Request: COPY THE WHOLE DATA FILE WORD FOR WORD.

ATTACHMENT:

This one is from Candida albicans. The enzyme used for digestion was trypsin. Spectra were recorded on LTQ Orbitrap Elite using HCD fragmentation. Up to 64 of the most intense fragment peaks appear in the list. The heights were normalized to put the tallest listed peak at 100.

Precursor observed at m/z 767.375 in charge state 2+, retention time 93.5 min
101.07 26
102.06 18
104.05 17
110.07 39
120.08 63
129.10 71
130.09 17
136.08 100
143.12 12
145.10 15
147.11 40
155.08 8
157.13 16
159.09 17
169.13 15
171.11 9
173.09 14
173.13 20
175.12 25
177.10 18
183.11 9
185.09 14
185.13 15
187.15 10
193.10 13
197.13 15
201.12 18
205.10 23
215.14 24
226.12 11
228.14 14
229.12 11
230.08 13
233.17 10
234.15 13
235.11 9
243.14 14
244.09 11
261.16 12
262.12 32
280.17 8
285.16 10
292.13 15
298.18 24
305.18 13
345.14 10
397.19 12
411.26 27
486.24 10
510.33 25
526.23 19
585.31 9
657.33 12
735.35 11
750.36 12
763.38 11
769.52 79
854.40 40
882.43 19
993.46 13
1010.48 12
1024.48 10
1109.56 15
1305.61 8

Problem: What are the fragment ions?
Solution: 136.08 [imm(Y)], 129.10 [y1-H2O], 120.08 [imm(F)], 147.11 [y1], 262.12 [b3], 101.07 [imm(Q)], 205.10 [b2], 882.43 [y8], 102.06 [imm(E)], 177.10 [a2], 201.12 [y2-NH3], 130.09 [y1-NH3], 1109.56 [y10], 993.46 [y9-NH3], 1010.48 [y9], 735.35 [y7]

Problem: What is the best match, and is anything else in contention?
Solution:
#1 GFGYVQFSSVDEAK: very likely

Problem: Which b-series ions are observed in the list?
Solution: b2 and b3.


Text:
This one is from Candida albicans. The enzyme used for digestion was trypsin. Spectra were recorded on LTQ Orbitrap Elite using HCD fragmentation. Up to 64 of the most intense fragment peaks appear in the list. The heights were normalized to put the tallest listed peak at 100.

Precursor observed at m/z 767.375 in charge state 2+, retention time 93.5 min
101.07 26
102.06 18
104.05 17
110.07 39
120.08 63
129.10 71
130.09 17
136.08 100
143.12 12
145.10 15
147.11 40
155.08 8
157.13 16
159.09 17
169.13 15
171.11 9
173.09 14
173.13 20
175.12 25
177.10 18
183.11 9
185.09 14
185.13 15
187.15 10
193.10 13
197.13 15
201.12 18
205.10 23
215.14 24
226.12 11
228.14 14
229.12 11
230.08 13
233.17 10
234.15 13
235.11 9
243.14 14
244.09 11
261.16 12
262.12 32
280.17 8
285.16 10
292.13 15
298.18 24
305.18 13
345.14 10
397.19 12
411.26 27
486.24 10
510.33 25
526.23 19
585.31 9
657.33 12
735.35 11
750.36 12
763.38 11
769.52 79
854.40 40
882.43 19
993.46 13
1010.48 12
1024.48 10
1109.56 15
1305.61 8

Problem: What are the fragment ions?
Solution: 136.08 [imm(Y)], 129.10 [y1-H2O], 120.08 [imm(F)], 147.11 [y1], 262.12 [b3], 101.07 [imm(Q)], 205.10 [b2], 882.43 [y8], 102.06 [imm(E)], 177.10 [a2], 201.12 [y2-NH3], 130.09 [y1-NH3], 1109.56 [y10], 993.46 [y9-NH3], 1010.48 [y9], 735.35 [y7]

Problem: What is the best match, and is anything else in contention?
Solution:
#1 GFGYVQFSSVDEAK: very likely

Problem: Which b-series ions are observed in the list?
Solution: b2 and b3.